Qty Item
1-2 Boneless Chicken Breasts
1/4 tsp Kosher Salt
1/4 tsp Pepper
1 tblsp Flour
1 tblsp Canola or other Vegetable Oil
1 Shallot, diced (or 1/2 small onion, very finely diced)
1/4 – 1/2 lb. Mushrooms, thinly sliced
1/2 cup Sherry
1/4 cup Chicken Stock
1/8-1/4 cup Cream
  1. Preheat oven to 325.
  2. Using a mallet or the bottom of a frying pan, pound the breasts to an even flatness. Sprinkle the Salt and Pepper on the breasts and dust the breasts lightly on both sides with flour.
  3. Place a sauté or frying pan that is large enough to hold the chicken without over-crowding over medium heat.  Once the pan is warm, pour in about 1 tablespoon of canola or other vegetable oil.  Once the oil is hot, add in the chicken breasts and sauté on both sides until each side is golden brown.  When the chicken is golden brown on each side, remove the pieces from the pan, place them on an oven safe platter, cover them loosely and place the platter in the oven.
  4. On medium high heat, sauté the sliced mushrooms until the moisture cooks out of the mushrooms and the mushrooms are soft and brown.  Then add the diced shallot and sauté until the shallots are soft but not brown.
  5. Add the Sherry to the pan and stir to scrape up the caramelized bits in the pan.  Let the Sherry cook on medium high heat until the Sherry is reduced by half.
  6. Add the chicken stock and the cream and let it all simmer on medium high heat until the sauce is reduced by about half and the sauce lightly coats the back of a spoon.  Season the sauce with Salt and Pepper to suit your taste.
  7. Reintroduce the chicken (along with any juices that have collected on the platter) into the pan with the sauce for a minute or two and serve.

Note: When sautéing chicken or any meat, it’s important not to crowd the pan with the meat.  If the meat is too close together, it will steam rather than sauté.  When the chicken is sautéing, it’s good if brown caramelized bits collect in the bottom of the pan, but don’t let the pan get so hot that the bottom blackens.  If the bits go from brown to a charred black, clean out the pan or switch pans before proceeding with the rest of the recipe.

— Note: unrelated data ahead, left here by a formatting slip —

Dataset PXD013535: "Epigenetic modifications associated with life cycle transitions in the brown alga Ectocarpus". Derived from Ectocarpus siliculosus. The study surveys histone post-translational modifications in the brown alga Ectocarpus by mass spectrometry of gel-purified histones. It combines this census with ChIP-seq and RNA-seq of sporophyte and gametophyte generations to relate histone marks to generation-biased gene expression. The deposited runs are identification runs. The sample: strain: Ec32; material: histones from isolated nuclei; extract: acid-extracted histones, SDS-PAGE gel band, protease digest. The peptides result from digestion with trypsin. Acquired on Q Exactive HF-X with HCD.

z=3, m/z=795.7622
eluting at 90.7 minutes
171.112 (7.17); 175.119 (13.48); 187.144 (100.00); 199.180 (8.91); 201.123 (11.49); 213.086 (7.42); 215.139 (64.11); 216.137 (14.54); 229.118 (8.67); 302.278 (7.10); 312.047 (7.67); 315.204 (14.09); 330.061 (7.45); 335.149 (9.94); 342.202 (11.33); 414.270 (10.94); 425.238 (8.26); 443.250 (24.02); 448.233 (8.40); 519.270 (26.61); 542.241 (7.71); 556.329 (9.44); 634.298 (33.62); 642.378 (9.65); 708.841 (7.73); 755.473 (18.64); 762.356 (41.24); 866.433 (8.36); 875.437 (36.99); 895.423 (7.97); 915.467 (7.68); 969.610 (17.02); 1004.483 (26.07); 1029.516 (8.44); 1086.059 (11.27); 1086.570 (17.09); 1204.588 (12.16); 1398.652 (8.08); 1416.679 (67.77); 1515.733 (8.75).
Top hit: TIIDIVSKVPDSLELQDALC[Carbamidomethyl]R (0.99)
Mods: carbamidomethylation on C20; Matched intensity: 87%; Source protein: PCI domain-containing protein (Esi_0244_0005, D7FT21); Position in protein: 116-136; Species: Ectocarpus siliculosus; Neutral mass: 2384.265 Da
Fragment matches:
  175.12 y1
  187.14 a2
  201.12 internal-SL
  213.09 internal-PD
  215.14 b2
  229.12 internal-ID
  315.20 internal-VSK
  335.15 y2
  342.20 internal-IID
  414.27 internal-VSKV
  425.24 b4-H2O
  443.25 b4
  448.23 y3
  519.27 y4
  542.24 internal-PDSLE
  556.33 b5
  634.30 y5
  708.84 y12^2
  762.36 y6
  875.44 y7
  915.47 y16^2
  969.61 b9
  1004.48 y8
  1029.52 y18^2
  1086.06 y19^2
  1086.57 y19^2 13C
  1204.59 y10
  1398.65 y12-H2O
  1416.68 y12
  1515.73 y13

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A Chicken in Every Pot

A roasted whole chicken is a busy cook’s best most delicious friend.  I say that not because it’s super fast or extremely easy (it is neither), but because if  you cook it on Sunday, you can nibble on it the rest of the week, or with a little more effort, make a variety of meals from it for the rest of the week.  Stay tuned for posts giving suggestions for meals making use of the roast chicken.

A roast chicken is also the ultimate test of a cook’s skill. Making a simple, but kick-ass juicy roast chicken is a real challenge.  To me it is all about what happens before it hits the oven.  By that, I mean brining – wet or dry.

The term brining refers to the process of soaking meat (typically poultry or pork) in a salt solution for a few hours or days.  The way that it works is that the salt tenderizes the meat by breaking down the structure of the muscle of the meat resulting in the meat absorbing water from the brine thereby preventing the bird from drying out in the oven.  If additional spices have been added to the brine, the meat will also be infused with the flavor of the spices.  The term dry brining refers to the process of covering the meat with a dry salt rub.  The way that it works is that the salt draws a little moisture from the bird while simultaneously opening the bird’s pores.  The moisture and the salt mix and work their way back into the bird’s muscles thereby seasoning the bird throughout through osmosis over the course of a few hours or days.  If spices are added to the salt, the spices will also infuse the meat with the flavor of the spices.  The term “dry brining” is somewhat of a misnomer since by definition a “brine” is a liquid salt solution.  As such, dry brining is not really brining at all – it is curing.

Over the years, I have made a lot of chickens and you can get really elaborate with how you prepare  your brines.  For example, you can get creative with spices or even sub in cider or buttermilk to replace the water.  I used to be a devoted experimental briner, but within the last year, I’ve become a pretty big fan of dry brining since the process is far less cumbersome.  I’m still experimenting with dry rub recipes so I’ll post more on that in the future.

For now, here are examples of recipes for both wet and dry brined chickens.  Total time from start to finish might seem a little long, but most of it is passive time when you can get on with the rest of your life.  That’s particularly true if you go the dry brined route.  Either way, these recipes favor Sunday cooking with week-night eating. Read the rest of this entry »